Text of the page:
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Govt cancels sops for pvt hospitals 

TIMES NEWS NETWORK 

Mumbai: The Maharashtra government has decided to withdraw all concessions granted to private hospitals registered under the Public Trust Act, because the hospitals were found to be not extending free or subsidised treatment to poor patients, as required under the rules. 
Brigadier (Retd) Joe Curian, chief spokesperson for the Association of Hospitals, described the government’s accusation as a “blatant lie’’. He added that the government had anyway withdrawn most of the concessions over a period of time, hence the decision made no difference to the hospitals. 
Dr K R Shetty, chairman of Cumballa Hill Hospital, said the government had already withdrawn octroi and other concessions. “Hospitals are now being charged commercial rates for the electricity they consume,’’ he added. The decision to withdraw the concessions—like land leases at nominal rates, floor space index and tax reliefs—was taken following a BombayHC direction on the issue, minister of state for law Hasan Mushrif declared in the council on Wednesday.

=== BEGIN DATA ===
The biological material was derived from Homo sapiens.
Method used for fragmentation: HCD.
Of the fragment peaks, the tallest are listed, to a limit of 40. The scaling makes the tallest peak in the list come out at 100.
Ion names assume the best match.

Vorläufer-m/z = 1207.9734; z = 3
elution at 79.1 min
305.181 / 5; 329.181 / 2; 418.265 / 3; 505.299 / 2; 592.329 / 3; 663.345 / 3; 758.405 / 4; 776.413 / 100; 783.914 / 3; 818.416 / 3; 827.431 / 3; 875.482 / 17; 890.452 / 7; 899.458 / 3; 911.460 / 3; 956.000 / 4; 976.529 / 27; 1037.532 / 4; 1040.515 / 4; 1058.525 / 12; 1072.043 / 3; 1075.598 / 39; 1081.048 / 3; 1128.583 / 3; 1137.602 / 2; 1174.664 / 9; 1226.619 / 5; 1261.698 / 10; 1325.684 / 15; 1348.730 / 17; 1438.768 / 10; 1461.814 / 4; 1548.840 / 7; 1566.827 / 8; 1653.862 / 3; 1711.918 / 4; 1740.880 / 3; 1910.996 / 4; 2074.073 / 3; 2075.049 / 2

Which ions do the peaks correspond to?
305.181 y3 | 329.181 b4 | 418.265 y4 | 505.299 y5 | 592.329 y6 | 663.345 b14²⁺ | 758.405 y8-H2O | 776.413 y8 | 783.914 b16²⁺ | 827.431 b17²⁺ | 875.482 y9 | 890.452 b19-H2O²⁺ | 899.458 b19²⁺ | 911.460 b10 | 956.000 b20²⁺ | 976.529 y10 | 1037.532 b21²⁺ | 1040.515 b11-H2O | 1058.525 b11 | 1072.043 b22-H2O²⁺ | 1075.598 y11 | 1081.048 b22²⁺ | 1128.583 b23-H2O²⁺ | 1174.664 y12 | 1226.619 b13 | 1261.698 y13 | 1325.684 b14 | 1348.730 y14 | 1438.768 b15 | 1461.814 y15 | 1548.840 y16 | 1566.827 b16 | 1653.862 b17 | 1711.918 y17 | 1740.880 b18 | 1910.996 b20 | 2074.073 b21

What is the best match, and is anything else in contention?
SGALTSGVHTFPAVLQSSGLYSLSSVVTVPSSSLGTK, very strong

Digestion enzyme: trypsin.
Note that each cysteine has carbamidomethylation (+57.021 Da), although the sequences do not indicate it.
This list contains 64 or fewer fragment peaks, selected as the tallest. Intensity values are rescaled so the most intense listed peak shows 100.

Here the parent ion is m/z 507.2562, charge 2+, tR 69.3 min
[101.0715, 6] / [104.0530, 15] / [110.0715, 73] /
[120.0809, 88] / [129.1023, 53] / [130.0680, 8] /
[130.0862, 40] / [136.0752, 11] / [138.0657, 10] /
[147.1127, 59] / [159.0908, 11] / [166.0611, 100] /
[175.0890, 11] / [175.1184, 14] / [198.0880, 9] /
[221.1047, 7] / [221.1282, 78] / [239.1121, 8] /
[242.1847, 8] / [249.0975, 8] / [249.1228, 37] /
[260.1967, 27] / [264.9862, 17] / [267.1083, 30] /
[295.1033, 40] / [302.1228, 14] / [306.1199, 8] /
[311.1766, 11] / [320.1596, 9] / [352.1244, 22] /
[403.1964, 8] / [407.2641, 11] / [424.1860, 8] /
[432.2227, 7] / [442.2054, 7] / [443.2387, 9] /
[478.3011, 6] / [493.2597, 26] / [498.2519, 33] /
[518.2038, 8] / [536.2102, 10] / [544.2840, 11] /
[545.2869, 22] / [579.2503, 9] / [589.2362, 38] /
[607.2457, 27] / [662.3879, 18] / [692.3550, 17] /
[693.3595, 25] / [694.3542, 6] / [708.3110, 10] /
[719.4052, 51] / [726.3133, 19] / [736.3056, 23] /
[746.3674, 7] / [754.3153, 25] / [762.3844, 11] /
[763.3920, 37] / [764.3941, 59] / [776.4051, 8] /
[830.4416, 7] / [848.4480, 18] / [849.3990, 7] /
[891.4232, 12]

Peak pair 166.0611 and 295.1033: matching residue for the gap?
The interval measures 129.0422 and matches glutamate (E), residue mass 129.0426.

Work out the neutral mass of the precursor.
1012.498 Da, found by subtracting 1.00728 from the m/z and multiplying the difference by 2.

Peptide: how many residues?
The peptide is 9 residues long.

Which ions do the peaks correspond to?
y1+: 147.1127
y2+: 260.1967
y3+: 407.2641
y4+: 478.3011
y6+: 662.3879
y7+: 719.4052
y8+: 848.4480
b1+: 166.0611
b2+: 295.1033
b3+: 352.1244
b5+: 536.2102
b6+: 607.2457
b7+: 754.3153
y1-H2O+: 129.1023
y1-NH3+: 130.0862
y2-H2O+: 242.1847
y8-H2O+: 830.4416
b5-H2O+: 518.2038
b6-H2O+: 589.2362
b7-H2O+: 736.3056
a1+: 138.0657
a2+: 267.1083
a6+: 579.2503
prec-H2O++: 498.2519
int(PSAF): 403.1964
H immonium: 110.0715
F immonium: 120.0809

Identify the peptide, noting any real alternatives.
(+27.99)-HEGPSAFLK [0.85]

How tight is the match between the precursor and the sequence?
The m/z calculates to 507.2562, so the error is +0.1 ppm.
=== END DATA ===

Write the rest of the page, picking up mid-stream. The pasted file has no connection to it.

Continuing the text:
Sops withdrawn on HC directive 


Private Hospitals Allege Unfair Targetting 


Mumbai: The state government has decided to withdraw concessions granted to private hospitals, because the hospitals were found to be not extending free or subsidised treatment to poor patients, as required under the rules. 
The decision was announced by minister of state for law Hasan Mushrif in the Maharashtra legislative council on Wednesday. 
Public health minister Vimal Mundada had told the house a couple of days earlier that the withdrawal of concessions was being considered. The matter came up before the house again on Wednesday when Mushrif was replying to a question from Shiv Sena members Deepak Sawant and others. 
Mushrif said the number of poor patients being treated by a hospital for free or at lower rates had to be 10% of the hospital’s capacity. However, the Bombay high court had found that private hospitals were not complying with the condition and directed that the concessions be withdrawn. Accordingly, the state was withdrawing the concessions, Mushrif said. 
However, Brigadier (Retd) Joe Curian, chief spokesperson for the Association of Hospitals, said that all private charitable hospitals had submitted records and accounts pertaining to the treatment given to poor patients to the charity commissioner. Hinduja Hospital alone spent Rs 6 crore annually on poor patients, he said. 
Dr K R Shetty, chairman of Cumballa Hill Hospital, said there were about 12,000 beds in Mumbai-Thane in government and civic hospitals and the authorities spend Rs 1,000 crore annually on them. Despite the huge budget, these hospitals provide substandard treatment and misuse money, which is why people go to private hospitals, he alleged. 
He said there were about 29,000 beds in the private sector, including nursing homes, which helps take a huge load off public health needs. It is unfair to target private hospitals, he said. 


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